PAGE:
John looked at me puzzled, “I never would have guessed that you were a Christian.” I smiled, assuming that was a good thing. He paused. “I’m not sure that’s a good thing. If you really believe that stuff aren’t you supposed to tell heathens like me?”
I’d been ashamed of the gospel, and my friend John could tell.
Shame isn’t always bad. A sense of shame is a necessary restraint against negative or destructive behaviors. A healthy sense of shame can strengthen the will to do what’s right in the face of temptation.
But on campus shame is used in unhealthy ways. The social cues send a clear message: “Keep your Christian faith to yourself.” Do a quick word association of evangelical Christian on campus and you find some interesting associations: close-minded, homophobic, judgmental, repressed, backwards, dumb.
We have to come to grips with shame if we are going to be serious about witness on campus. What can we learn from Paul in Romans 1 to help us to not be ashamed?
Reflections on Romans
Paul mentions the gospel of Jesus Christ 3 times in the first 16 verses of Romans 1. Here are some observations of Paul’s presentation of the gospel.
Good News, not Good Advice: Paul does not present the gospel as a private spirituality for people who are into that sort of thing. He describes the gospel as an event that happened. “Jesus Christ… descended from David… risen from the dead.” (1-4) There are, of course, personal implications that follow from this announcement, but it is an announcement of an event that happened not of a personal or private experience.
No one is ashamed to talk about the news. Perhaps we need to be reminded that the gospel we proclaim on campus is good news about the life, death, and resurrection of Jesus (and his call to repentance and faith) — not good advice fitting awkwardly into the smorgasbord of campus life.
Announcing gospel as worship/service: Is worship simply singing songs? Is service simply being kind or doing good deeds? Paul sees his announcement of the resurrection of Jesus as the primary means of his worship and service to God (v. 9).
What would it look like if our communities saw the announcement of Jesus’ resurrection as the primary means of our worship and service to God? How would it change our witness if we saw evangelism as the primary vehicle of our worship?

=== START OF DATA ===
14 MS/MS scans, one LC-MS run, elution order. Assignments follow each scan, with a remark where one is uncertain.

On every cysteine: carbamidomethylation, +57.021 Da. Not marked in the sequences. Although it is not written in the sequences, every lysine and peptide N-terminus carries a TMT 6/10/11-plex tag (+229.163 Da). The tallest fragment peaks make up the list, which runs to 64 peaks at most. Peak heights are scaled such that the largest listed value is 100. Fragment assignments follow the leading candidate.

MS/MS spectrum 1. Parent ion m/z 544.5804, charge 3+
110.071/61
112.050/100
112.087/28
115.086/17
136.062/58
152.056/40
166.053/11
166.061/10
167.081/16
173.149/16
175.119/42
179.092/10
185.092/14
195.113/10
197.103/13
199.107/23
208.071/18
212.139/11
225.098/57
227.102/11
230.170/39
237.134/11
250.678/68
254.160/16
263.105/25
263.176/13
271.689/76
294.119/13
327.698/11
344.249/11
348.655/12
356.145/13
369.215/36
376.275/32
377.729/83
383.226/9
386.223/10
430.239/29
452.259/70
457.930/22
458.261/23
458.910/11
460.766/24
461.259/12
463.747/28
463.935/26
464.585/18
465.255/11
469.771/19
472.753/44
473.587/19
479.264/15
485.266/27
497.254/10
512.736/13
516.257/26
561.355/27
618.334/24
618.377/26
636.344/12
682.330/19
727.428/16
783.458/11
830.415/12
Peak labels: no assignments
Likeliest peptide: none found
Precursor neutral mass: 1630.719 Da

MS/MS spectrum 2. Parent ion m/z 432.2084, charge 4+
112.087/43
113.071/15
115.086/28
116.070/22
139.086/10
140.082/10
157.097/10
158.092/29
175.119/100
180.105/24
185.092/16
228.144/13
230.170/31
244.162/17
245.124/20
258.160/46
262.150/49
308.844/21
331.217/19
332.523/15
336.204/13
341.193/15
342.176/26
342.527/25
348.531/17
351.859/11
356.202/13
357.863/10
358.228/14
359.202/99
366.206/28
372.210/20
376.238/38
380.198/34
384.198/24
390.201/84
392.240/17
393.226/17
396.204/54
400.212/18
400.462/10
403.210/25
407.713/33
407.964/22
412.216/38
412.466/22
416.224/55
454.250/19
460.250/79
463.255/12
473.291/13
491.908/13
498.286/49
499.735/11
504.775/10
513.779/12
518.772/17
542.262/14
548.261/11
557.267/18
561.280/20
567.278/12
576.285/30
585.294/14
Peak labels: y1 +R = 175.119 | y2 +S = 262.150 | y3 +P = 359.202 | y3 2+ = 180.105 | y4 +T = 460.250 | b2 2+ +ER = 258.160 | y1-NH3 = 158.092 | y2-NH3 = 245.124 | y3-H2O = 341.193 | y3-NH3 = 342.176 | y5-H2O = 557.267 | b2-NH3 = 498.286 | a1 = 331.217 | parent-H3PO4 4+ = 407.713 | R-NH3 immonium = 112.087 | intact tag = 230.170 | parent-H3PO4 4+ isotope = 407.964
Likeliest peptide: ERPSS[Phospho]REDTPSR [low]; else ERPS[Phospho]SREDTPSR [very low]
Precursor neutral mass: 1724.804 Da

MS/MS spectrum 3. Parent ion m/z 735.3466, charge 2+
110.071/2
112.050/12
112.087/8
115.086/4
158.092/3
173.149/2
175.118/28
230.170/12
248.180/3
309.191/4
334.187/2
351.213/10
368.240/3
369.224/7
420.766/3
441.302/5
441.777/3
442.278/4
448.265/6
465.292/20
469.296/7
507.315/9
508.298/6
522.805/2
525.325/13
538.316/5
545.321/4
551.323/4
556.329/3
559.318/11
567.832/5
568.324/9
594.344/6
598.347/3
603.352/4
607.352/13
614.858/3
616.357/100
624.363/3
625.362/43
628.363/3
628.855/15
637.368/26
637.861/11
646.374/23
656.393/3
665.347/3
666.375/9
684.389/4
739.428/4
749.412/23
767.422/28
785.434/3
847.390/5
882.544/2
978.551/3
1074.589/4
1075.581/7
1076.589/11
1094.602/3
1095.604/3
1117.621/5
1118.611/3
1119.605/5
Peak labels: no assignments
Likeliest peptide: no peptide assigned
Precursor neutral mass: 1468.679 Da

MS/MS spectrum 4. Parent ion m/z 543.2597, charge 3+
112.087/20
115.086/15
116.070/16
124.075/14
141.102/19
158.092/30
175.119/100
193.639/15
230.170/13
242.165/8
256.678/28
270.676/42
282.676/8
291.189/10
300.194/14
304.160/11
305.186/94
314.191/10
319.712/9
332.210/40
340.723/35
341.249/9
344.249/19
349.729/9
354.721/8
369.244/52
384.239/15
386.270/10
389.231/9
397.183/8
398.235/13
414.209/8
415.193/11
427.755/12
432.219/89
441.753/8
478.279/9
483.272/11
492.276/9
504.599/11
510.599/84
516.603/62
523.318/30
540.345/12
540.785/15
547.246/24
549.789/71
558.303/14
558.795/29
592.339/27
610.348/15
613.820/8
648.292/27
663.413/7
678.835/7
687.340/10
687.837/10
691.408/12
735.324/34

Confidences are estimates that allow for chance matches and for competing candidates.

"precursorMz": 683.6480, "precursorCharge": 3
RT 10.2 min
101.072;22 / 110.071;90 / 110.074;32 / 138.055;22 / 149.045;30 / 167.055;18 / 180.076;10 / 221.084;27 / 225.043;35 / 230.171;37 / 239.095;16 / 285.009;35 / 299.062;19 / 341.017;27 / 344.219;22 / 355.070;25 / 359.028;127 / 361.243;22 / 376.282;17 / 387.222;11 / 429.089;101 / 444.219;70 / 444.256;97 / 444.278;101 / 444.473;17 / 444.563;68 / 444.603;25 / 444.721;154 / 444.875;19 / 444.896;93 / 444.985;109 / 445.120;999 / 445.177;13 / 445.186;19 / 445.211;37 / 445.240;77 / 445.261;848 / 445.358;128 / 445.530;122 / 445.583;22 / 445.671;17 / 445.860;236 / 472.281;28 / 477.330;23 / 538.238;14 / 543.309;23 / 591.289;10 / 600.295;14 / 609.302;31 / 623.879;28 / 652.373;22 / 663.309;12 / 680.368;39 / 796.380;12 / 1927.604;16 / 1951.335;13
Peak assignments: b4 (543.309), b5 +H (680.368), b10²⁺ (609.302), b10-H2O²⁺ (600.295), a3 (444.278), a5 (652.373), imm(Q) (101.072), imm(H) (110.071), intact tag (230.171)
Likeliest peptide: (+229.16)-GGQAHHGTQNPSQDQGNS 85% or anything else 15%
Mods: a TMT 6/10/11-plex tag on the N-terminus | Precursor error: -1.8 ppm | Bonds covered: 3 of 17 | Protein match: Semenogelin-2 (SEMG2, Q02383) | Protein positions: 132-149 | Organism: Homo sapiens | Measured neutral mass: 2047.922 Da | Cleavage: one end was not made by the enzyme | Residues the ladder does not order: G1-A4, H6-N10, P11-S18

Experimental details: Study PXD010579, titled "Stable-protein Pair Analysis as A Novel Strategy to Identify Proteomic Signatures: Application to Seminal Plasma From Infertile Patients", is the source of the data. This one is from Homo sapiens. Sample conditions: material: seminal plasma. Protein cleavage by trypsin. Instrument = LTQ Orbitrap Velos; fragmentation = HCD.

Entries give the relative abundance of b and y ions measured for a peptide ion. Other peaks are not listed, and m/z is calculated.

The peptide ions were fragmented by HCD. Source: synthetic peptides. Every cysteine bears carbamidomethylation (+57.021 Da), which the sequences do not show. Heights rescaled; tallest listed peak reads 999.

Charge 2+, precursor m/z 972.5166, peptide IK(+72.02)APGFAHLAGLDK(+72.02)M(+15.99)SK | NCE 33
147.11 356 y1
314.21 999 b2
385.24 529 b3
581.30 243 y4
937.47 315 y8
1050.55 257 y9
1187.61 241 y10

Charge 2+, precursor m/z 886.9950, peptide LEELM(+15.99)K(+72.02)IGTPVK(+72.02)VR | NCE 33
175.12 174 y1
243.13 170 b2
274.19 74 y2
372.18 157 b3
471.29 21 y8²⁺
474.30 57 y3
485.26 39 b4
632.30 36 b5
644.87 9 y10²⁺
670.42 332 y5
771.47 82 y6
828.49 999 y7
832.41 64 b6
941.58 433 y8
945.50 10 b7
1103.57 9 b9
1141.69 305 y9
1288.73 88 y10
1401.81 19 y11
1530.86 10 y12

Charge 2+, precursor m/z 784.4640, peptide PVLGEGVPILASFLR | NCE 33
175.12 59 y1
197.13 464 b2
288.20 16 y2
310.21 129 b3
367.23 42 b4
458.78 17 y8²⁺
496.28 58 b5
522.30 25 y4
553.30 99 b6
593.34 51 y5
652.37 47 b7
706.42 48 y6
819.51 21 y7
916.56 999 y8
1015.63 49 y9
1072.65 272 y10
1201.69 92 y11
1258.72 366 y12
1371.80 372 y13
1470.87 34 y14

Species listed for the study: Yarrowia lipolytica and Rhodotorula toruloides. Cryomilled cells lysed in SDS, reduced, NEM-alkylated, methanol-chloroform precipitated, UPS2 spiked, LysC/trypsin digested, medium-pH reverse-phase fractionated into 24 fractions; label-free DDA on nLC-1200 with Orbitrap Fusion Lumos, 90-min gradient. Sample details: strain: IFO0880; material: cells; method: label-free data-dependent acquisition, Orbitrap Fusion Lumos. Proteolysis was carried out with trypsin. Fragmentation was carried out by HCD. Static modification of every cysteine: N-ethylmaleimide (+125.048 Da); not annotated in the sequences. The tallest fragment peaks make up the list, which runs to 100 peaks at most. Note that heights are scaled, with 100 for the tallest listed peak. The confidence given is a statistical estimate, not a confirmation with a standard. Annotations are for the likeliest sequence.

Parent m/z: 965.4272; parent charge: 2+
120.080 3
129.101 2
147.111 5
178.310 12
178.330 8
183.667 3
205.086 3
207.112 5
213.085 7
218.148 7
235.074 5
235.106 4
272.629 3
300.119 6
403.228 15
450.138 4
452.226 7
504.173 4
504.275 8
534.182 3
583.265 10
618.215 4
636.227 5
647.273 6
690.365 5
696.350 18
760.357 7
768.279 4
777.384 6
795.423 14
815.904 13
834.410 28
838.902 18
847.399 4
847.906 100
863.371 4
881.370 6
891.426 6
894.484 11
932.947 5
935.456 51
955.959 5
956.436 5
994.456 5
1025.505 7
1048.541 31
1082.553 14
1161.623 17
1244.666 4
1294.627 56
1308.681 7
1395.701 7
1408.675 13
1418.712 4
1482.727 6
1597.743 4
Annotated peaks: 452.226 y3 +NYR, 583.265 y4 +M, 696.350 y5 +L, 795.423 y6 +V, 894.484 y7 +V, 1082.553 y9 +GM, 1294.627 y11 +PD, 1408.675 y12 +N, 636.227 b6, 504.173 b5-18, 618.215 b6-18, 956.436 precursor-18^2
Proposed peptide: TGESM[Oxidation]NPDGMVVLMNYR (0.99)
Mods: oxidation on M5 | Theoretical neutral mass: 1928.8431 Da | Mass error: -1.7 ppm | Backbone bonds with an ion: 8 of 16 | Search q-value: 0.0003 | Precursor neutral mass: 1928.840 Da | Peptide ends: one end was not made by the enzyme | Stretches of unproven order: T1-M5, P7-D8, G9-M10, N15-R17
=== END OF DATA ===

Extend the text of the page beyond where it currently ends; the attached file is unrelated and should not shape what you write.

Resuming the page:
Word, Deed, & Power: Paul longs to share the gospel in Rome so that he might see a harvest. (v13) He doesn’t hope to see a harvest. He expects one. Paul is not ashamed of the gospel because he knows that this good news is spoken in words, modeled with deeds, and demonstrated in power.
What are we expecting? How are we praying? Are we moving onto campus with expectant hope? Do we have faith to pray for healings, for powerful signs to accompany our witness? Do we expect the gospel to go forward through our words, in our deeds, and by the power of the spirit? Rome was decidedly more hostile to Paul’s announcement than the campus is to ours, but he expected a harvest nevertheless.
“I am not ashamed of the gospel…” Paul says. Are we? Paul isn’t ashamed because he recognizes the gospel as good news. Our campus needs good news. It longs for wholeness even as it further fragments itself. We have hope and wholeness because Jesus Christ has risen from the dead.
“I am not ashamed of the gospel…” Paul says. Are we? We can’t stop our witness to the university without stopping our worship to God. If we are willing to see our witness as our worshipm, and our worship as a witness, it would change our ministry. Paul saw his life and ministry that way. So can we.
“I am not ashamed of the gospel…” Paul says. Are we? The announcement of the gospel in the New Testament comes with signs of God’s power. (People coming to faith, healing, signs of repentance, etc.) Years ago we used to talk about sharing the gospel in word and deed. We’ve changed that to say, we share the gospel in word, deed, and power. Yes, train students to articulate the good news in words. Yes, develop students as women and men of integrity who say ‘yes’ to Jesus in every sphere of their lives. Yes, expect God to move powerfully as we faithfully to proclaim his good news.
Question: How could you model bold confidence in the Gospel’s power today? Share your thoughts in the comments.